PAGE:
(CNSNews.com) -- During the National Conference of the Society of Professional Journalists on Sept. 10, 2004, NBC Nightly News host Brian Williams stressed that “integrity…is all we have” as broadcast journalists, adding that anything aired on NBC’s primetime news show is painstakingly combed through for errors and that the network “broadcast[s] no word before its time.”
During the conference, Williams, who at the time was preparing to take over NBC Nightly News for then-anchor Tom Brokaw, shared a stage with journalism legend and former CBS Evening News host Walter Cronkite. The veteran journalist and the new primetime anchor discussed the future of the broadcast news industry and the ethics of reporting.
“When you create a story at NBC Nightly News, when I sit down to write copy for air, I assign it, in the computer, a ‘one.’ It then goes through a series of traps, where writers and senior editors assign it a ‘two,’ ‘three,’ ‘four,’ and then it is ‘x’ed by the executive producer. No item can be read on the air without carrying an ‘x,’” explained Williams.
“If it needs to be amended, I go back into the document and see what they’ve done to my…poetry, really,” Williams added, to the amusement of the audience.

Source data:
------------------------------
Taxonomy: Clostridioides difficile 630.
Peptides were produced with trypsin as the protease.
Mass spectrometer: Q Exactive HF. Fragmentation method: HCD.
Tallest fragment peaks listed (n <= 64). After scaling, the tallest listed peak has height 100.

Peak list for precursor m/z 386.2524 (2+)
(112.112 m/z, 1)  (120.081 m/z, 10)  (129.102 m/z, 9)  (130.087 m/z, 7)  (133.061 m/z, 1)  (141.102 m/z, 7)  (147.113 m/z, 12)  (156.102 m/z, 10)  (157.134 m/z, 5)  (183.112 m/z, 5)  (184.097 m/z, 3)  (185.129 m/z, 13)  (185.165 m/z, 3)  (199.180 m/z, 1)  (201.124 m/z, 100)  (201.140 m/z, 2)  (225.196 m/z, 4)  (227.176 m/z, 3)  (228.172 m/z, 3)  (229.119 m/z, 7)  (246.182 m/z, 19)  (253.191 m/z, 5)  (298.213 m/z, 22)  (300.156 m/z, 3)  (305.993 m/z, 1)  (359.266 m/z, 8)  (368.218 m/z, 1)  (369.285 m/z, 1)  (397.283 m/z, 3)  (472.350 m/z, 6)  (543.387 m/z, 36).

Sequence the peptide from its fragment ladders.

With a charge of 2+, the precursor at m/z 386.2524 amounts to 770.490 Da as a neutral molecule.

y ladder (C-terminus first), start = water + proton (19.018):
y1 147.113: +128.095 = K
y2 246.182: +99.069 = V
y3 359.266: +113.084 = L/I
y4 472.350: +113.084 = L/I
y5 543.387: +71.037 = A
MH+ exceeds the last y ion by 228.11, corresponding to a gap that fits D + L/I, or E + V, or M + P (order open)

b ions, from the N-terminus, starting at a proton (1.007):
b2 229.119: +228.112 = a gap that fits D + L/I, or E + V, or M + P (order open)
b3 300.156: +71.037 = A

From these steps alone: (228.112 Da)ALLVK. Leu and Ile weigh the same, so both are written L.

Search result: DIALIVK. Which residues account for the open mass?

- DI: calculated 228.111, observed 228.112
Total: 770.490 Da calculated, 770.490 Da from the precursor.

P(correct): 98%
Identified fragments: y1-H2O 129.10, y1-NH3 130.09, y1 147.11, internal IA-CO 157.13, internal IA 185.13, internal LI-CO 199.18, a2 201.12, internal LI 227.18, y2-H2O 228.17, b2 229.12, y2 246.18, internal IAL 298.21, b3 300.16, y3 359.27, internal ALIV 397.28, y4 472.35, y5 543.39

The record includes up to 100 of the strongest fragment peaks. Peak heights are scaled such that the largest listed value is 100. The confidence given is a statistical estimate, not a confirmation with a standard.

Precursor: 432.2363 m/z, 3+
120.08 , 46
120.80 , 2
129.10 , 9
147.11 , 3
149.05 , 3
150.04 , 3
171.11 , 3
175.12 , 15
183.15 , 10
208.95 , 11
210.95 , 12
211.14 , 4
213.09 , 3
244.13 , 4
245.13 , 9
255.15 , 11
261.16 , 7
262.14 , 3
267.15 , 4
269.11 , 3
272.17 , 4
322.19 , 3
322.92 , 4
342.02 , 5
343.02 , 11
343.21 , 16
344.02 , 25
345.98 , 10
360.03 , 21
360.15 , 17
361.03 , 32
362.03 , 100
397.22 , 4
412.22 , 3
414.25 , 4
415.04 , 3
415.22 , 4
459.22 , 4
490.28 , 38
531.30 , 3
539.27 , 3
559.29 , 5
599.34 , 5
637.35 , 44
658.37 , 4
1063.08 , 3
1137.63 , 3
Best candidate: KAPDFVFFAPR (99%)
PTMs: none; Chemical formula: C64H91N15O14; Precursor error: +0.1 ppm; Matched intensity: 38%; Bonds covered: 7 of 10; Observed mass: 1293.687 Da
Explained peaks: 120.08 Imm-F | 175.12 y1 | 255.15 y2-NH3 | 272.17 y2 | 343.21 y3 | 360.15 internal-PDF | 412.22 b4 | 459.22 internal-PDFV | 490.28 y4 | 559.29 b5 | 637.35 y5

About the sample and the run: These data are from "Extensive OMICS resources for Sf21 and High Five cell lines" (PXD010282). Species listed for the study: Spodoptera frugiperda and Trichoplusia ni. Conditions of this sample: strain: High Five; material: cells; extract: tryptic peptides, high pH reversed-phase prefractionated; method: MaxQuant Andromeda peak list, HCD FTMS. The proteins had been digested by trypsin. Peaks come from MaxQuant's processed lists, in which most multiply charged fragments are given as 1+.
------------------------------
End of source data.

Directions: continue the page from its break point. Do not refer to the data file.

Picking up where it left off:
“I joke, but this is how we make sure -- and we, we toil and sometimes argue and fuss and fight over every word that goes out over the air. It’s…this is what we do. Talk about integrity. This is all we have,” he claimed.
“If people think you can just slap-dash, come up with something, slap it on the air for an audience of 13, 14 million people and go home, and punch out at 7:01:30, they’re mistaken,” he said.
“We broadcast no word before its time,” Williams remarked.
Earlier in the conversation, Betsy Ashton, the board member with the Society of Professional Journalists who conducted the interview, introduced Williams as the next anchor of NBC’s evening news show, explaining that he was one of the first journalists to report from Baghdad, Iraq, during the early days in the Iraq War.
“He was traveling on a U.S. Army Chinook helicopter mission when the lead helicopter was shot down by rocket-propelled grenade fire,” she explained to audience members.
But the story Ashton told is far different from the one Williams would tell in later years, where he claimed he was actually riding in the helicopter that was struck by an RPG during the mission before being forced to make an emergency landing in the Iraqi desert. It’s a claim Williams has made repeatedly over the years, including in an appearance on CBS’s The Late Show with David Letterman on Mar. 26, 2013, where he said, “Two of our four helicopters were hit by ground fire including the one I was in.”
Williams’ story of journalistic heroism was debunked last week by Stars and Stripes, a publication covering military news, as well as by a piece published in the New York Post by the pilot who flew the helicopter Williams was riding in.
Since then, Williams has apologized for his “mistake.”
“I would not have chosen to make this mistake,” he wrote to Stars and Stripes. “I don’t know what screwed up in my mind that caused me to conflate one aircraft with another.”